September 12, 2016

The Flash: "Plastique"

Another metahuman arrives in Central City: Bette Sans Souci (Kelly Frye), an army veteran with the unwanted power of turning anything she touches into an explosive. She is on the run from the US military under the command of General Wade Eiling (Clancy Brown). When she encounters the Flash (Grant Gustin), he thinks he and the team at STAR Labs might be able to help her. Meanwhile Iris (Candice Patton) continues to blog about the Flash, potentially putting her life at risk.

The problem with a 'bright and breezy' series like The Flash is that there can often be a very narrow line between what makes an episode enjoyable and what makes one grating. It comes down to the acting and the specific dialogue: the storylines are generally quite formulaic and simple, so it is really up to how the story is told to actually make a difference. In this case I think the series fails. The dialogue feels particularly forced, and the performances simply aren't very interesting. Certainly there is much worse television drama produced in America pretty much every week, but critically there is also much better stuff being made as well. In the context of those series, "Plastique" is a difficult episode to recommend.

The formula of this series is beginning to wear on it: another episode, another metahuman antagonist for Barry Allen to fight. While it is fine for the series to focus on these sorts of plots it does require some kind of variation from time to time, and so far it does not feel as if we are getting it. Things are not helped by Kelly Frye's relatively bland portrayal of Bette, nor the script's by-the-numbers treatment of her character. A lot of depth and character gets left off the page, and it really does leave the entire A-plot feeling dull and unengaging.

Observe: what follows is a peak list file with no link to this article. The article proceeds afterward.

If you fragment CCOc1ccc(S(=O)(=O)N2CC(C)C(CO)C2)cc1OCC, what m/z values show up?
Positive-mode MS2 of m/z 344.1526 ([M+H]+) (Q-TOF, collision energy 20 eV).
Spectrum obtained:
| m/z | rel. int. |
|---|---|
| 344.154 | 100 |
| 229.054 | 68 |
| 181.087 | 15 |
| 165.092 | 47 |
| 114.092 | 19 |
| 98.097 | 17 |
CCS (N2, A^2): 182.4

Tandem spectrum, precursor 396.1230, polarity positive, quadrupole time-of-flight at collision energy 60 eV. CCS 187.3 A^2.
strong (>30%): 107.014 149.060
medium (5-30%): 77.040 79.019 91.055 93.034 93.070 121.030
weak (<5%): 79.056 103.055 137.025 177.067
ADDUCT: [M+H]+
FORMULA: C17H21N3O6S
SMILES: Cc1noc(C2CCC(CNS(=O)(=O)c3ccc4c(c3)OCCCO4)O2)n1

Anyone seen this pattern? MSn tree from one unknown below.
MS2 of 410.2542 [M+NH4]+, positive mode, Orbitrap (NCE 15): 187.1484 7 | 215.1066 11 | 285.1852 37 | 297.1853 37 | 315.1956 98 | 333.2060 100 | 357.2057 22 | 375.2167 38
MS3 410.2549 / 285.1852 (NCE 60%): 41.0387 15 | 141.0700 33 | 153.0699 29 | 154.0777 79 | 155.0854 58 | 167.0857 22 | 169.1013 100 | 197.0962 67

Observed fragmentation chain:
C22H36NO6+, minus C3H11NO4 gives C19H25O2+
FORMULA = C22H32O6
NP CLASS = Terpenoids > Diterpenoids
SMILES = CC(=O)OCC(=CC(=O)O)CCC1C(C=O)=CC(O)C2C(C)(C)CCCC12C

The B-plot makes the mistake of focusing upon Iris West's attempts to document and research the Flash via her blog. Candice Patton is the series' least accomplished actor, and her scenes get dragged down along with her. It leaves the whole subplot dragging the rest of the episode down, and there simply is not enough in the Bette plot to counter-act it.

It is not all a write-off. Grant Gustin delivers another charismatic, likeable performance. Jesse L. Martin feels particularly relaxed and engaging as Joe West, and he and Gustin share a great scene together halfway through the episode. An ominous epilogue introduces the one comic book Flash villain I felt comfortable assuming we were never going to see. This is very much a case of the series as a whole doing exactly what it needs to be doing for its target market, but this specific episode simply failing to deliver. Better luck next time: with three good episodes out of five, the quality ratio slips to 60 per cent.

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